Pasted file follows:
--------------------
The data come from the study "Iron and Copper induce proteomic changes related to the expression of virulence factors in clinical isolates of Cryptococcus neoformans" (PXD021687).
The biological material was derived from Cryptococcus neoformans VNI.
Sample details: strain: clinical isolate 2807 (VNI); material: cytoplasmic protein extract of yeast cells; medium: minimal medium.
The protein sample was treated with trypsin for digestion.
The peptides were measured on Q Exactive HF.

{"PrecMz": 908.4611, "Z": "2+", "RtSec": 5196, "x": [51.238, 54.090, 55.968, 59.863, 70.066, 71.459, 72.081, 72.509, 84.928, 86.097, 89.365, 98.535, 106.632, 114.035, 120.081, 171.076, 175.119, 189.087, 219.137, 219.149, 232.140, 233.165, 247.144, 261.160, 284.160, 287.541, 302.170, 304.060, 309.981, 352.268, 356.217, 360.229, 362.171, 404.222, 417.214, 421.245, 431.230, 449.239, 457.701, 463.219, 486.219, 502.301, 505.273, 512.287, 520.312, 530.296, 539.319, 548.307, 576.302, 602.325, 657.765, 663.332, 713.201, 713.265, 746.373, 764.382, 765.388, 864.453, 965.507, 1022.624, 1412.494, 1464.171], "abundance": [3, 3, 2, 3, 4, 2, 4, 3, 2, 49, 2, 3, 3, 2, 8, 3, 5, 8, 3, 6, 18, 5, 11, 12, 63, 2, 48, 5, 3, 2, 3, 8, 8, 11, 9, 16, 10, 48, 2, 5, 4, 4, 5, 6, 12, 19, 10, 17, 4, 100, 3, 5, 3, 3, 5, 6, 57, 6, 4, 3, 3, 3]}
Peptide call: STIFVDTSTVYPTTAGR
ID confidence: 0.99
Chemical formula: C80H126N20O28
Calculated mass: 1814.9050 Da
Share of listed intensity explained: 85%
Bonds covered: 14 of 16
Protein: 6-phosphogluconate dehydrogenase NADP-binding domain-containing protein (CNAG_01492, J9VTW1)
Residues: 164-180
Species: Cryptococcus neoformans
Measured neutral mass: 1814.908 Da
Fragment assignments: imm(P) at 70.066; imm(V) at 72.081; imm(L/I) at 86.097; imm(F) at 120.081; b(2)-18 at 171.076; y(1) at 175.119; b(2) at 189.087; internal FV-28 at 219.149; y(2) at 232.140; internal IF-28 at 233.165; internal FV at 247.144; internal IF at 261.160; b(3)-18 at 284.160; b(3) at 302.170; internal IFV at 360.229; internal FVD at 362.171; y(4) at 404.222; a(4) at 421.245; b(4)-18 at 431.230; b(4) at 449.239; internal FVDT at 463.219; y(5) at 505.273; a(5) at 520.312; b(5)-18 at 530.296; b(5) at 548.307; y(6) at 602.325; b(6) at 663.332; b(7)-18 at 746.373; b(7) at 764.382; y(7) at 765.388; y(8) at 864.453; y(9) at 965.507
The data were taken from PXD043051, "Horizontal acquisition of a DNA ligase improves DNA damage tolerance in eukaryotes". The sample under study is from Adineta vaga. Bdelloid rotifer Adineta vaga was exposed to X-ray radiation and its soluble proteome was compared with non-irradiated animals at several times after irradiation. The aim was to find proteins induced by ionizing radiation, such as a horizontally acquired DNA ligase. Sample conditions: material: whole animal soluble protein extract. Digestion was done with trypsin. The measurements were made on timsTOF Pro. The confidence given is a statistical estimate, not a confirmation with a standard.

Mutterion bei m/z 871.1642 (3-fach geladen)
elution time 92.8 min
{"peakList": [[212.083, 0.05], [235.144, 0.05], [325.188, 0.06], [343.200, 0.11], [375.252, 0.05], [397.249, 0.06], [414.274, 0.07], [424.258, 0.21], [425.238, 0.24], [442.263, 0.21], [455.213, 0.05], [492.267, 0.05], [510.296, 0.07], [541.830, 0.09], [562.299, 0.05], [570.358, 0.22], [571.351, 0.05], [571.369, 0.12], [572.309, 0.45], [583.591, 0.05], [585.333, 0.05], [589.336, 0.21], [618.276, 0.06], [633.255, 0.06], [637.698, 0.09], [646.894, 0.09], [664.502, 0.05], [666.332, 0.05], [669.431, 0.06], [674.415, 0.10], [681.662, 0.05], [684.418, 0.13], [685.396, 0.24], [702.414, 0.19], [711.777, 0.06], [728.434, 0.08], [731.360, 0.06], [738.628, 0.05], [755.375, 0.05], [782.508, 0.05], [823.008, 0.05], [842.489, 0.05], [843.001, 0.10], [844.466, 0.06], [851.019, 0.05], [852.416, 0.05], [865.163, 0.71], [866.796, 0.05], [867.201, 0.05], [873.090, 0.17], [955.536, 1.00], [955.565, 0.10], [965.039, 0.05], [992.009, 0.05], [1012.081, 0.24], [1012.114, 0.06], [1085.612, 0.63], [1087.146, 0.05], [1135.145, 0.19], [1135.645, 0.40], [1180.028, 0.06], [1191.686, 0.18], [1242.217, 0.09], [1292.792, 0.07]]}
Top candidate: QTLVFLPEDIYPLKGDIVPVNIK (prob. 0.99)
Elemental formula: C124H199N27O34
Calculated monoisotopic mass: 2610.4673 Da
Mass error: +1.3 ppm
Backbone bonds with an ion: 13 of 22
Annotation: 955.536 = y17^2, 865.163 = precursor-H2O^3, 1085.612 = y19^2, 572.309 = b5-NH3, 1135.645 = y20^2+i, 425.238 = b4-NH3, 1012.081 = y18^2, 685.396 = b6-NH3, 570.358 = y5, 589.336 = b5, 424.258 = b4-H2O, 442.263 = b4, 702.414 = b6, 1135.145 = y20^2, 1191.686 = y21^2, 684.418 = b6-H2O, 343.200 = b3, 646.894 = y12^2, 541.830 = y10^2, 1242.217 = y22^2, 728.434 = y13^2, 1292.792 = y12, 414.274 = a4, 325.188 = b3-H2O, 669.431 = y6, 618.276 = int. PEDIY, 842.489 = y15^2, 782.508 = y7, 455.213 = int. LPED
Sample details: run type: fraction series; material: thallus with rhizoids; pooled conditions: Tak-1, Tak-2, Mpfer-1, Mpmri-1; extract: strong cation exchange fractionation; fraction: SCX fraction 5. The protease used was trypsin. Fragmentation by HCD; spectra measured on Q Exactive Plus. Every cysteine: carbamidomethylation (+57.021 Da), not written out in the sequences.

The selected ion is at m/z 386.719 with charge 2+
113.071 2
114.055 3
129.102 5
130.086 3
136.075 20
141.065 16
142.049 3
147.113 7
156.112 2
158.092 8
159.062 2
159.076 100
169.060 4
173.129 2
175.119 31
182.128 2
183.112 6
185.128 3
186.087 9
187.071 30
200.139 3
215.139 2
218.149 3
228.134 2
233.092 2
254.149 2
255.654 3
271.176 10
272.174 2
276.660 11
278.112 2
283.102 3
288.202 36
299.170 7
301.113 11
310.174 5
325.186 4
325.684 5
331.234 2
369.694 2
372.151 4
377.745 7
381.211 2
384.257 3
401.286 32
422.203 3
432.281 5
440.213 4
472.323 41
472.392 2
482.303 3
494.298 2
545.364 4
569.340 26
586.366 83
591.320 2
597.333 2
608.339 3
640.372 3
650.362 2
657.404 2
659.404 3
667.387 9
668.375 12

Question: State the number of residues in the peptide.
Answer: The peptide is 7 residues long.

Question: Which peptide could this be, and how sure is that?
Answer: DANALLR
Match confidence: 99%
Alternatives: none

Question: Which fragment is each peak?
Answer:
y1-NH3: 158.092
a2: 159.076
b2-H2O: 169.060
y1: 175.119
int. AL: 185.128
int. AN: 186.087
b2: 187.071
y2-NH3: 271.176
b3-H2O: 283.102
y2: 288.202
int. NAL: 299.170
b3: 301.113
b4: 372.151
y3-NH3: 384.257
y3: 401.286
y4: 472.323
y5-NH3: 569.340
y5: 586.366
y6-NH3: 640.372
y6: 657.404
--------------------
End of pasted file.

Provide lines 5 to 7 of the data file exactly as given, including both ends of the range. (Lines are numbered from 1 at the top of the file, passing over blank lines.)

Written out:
The peptides were measured on Q Exactive HF.

{"PrecMz": 908.4611, "Z": "2+", "RtSec": 5196, "x": [51.238, 54.090, 55.968, 59.863, 70.066, 71.459, 72.081, 72.509, 84.928, 86.097, 89.365, 98.535, 106.632, 114.035, 120.081, 171.076, 175.119, 189.087, 219.137, 219.149, 232.140, 233.165, 247.144, 261.160, 284.160, 287.541, 302.170, 304.060, 309.981, 352.268, 356.217, 360.229, 362.171, 404.222, 417.214, 421.245, 431.230, 449.239, 457.701, 463.219, 486.219, 502.301, 505.273, 512.287, 520.312, 530.296, 539.319, 548.307, 576.302, 602.325, 657.765, 663.332, 713.201, 713.265, 746.373, 764.382, 765.388, 864.453, 965.507, 1022.624, 1412.494, 1464.171], "abundance": [3, 3, 2, 3, 4, 2, 4, 3, 2, 49, 2, 3, 3, 2, 8, 3, 5, 8, 3, 6, 18, 5, 11, 12, 63, 2, 48, 5, 3, 2, 3, 8, 8, 11, 9, 16, 10, 48, 2, 5, 4, 4, 5, 6, 12, 19, 10, 17, 4, 100, 3, 5, 3, 3, 5, 6, 57, 6, 4, 3, 3, 3]}
Peptide call: STIFVDTSTVYPTTAGR